Movie Review: 2006 Movie of the Year: Waiting For NESARA
Back in 2002, in the previous iteration of the Underground Film Journal, I picked a “Movie of the Year.” Now that the site is humming along nicely again, it’s a tradition I’m resurrecting. Well, it’ll become a “tradition” now that I’ve done it twice.
2006 seems to have been the year of the doc- and mock-umentary. At least, that’s what filmmakers sent me mostly for review over the past couple of months. And, believe me, I do feel a little like a heel picking out just one film for special recognition out of the ones I received. Because they’re all worthy in their own ways: The Proper Care & Feeding of an American Messiah, Gamers, Plagues & Pleasures on the Salton Sea, August in the Empire State, For Love & Stacie and the re-release of Punking Out.
But, the one film that stood out a couple inches further from the crowd was — and, duh, you know what it is since you read the post header — Waiting for NESARA.
This is the second film by underground director Zeb Haradon and is completely different from, yet also strangely similar to his first feature, Elevator Movie, which probably would have been my 2004 Movie of the Year pick if the Underground Film Journal hadn’t been in limbo then. Elevator Movie is a B&W narrative film about two people stuck in an elevator for years. It’s a surreal, lo-tech fantastical film out of the realm of plausability. On the other other hand, NESARA is also a surreal, lo-tech, fantastical film out of the real of plausability — except that it’s a documentary and everything that happens in the film is real.
The NESARA referred to in the title is a bizarre cult that believes that George W. Bush is a space alien preventing the return of Jesus Christ in his spaceship to save us all. But not in a glorious Second Coming kind of way, Jesus is just going to get rid of the IRS and make sure all of us have a couple of extra bucks in our pocket.
There are several things that make Waiting for NESARA really work. First, it takes the entire film to slowly reveal all of the intricate details of the cult’s beliefs. We learn all about the cult straight from the cultists’ mouths. There’s no supra-narrator interpreting the tenets of this strange religion and making judgements on them for us. As we spend more and more time with NESARA’s believers, we dive deeper into their madness as they explain the most outlandish things in exceedingly calm, rational, pleadingly earnest voices.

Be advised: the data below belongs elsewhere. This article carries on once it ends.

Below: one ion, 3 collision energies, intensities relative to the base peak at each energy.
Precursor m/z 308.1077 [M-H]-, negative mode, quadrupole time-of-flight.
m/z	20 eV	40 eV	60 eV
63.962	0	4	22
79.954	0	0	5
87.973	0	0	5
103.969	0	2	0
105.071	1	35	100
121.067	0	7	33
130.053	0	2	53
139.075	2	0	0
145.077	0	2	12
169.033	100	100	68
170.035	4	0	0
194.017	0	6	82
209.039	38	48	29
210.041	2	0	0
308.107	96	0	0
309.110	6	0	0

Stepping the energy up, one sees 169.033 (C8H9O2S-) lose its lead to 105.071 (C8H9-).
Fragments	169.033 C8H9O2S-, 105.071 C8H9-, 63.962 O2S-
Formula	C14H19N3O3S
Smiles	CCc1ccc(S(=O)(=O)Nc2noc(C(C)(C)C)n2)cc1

It’s also refreshing that Haradon doesn’t force his own viewpoint on his subjects, setting them up for ridicule or praise. They tell their stories — most of the people in the cult are completely separated from their families for one reason or another — and it’s left up to us to decide. From my own perspective, I think these people are all nuts, but at the same time you want to hear what it is that makes them tick. I never understand how cults make dire predictions, and when they don’t pan out, the members stay in the cult anyway and wait for the next event that never happens.
I’m not a huge conspiracy theory nut. I don’t think I’ve ever read anything by Robert Anton Wilson, for example. But I do enjoy hearing a good conspiracy and Waiting for NESARA has them in spades. It’s an infinitely fascinating film that’s stayed with me long after having seen it.
Hopefully Waiting for NESARA will suffer a better fate than my 2002 Movie of the Year. In Our Garden is still not available on DVD, which may be the crime of the millennium. Hopefully Zeb will at least self-release NESARA like he did with Elevator Movie. But this is a film that really deserves a wider audience.
Watch the Waiting for NESARA movie trailer: